Patricia Arquette helped put the spotlight on the gender pay gap during her Oscar acceptance speech last week when she announced to nearly 37 million viewers that it's "time for wage equality." Now a new study shows just how big that gap remains around the world.
The International Labor Organization reported Friday that globally, women earn approximately 77 percent of what men do, a figure that has improved by only 3 percentage points over the past two decades. (And the gap is even wider among high earners.) The U.N. group warned that the pay gap won't close for more than 70 years if it continues to shrink at the current rate.
"Despite significant progress since the 4th World Conference on Women in Beijing in 1995, women continue to experience widespread discrimination and inequality in the workplace," the authors wrote.
That finding was underscored by results of a survey by marketing firm DDB shared exclusively with CNBC.com on Friday. It found that 70 percent of men and 86 percent of women agree that discrimination against women in the workplace happens "a lot."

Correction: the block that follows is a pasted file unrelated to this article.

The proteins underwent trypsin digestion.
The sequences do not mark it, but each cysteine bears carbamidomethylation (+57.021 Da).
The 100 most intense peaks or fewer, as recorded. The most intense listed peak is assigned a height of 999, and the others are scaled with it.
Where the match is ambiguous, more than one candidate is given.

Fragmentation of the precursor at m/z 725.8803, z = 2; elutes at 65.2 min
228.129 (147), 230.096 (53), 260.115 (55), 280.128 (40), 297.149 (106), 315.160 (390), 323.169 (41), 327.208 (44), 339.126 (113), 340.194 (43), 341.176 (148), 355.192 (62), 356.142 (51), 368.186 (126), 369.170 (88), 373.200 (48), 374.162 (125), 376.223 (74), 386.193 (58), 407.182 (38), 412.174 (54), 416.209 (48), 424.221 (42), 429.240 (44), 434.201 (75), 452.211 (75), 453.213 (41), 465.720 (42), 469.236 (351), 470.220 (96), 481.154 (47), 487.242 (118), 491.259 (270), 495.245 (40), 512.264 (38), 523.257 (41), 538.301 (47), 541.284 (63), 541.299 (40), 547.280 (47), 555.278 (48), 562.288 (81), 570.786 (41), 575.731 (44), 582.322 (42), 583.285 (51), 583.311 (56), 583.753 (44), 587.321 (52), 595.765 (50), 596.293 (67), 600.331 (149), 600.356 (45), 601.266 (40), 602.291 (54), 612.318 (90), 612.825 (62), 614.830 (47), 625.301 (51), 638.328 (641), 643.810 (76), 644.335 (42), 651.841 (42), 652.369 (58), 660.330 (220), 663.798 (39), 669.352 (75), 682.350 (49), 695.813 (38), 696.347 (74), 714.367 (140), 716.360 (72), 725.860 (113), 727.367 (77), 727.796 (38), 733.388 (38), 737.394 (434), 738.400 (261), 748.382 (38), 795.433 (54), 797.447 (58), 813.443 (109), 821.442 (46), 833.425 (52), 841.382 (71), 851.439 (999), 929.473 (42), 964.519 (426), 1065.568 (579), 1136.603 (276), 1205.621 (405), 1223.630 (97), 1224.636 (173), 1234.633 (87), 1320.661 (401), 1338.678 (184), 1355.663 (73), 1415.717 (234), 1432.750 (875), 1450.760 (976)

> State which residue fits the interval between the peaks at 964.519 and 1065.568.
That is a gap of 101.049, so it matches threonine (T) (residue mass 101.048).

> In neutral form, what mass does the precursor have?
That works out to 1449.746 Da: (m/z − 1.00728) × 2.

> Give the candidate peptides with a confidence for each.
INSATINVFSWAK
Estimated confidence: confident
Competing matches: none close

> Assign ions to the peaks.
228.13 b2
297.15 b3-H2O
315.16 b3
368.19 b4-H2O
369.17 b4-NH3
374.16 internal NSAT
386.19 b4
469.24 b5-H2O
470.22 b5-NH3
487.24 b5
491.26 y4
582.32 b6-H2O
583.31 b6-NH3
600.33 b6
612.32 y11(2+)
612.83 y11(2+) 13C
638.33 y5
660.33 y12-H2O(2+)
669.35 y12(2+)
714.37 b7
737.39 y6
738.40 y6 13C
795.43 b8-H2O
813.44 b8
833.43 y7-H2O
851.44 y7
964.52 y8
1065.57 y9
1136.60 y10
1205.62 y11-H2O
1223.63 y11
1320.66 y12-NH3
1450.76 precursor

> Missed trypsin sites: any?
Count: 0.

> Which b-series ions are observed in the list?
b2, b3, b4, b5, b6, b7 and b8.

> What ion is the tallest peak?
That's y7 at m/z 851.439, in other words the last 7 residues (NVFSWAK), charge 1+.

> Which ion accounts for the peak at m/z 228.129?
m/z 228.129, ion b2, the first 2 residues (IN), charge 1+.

"We think we live in a time when men and women are treated equally in the U.S., but clearly attitudes don't show that," said Denise Delahorne, senior vice president at DDB U.S., who analyzed the data.
Unequal compensation for the same work as men continues to be an issue that millions of American women face despite progress to help bridge the gender pay gap. Though substantial gains have been made over the past few decades, women in the U.S. still made about 82 percent of what men earned in 2013, according to the Bureau of Labor Statistics. (That's the most recent year for which data is available.)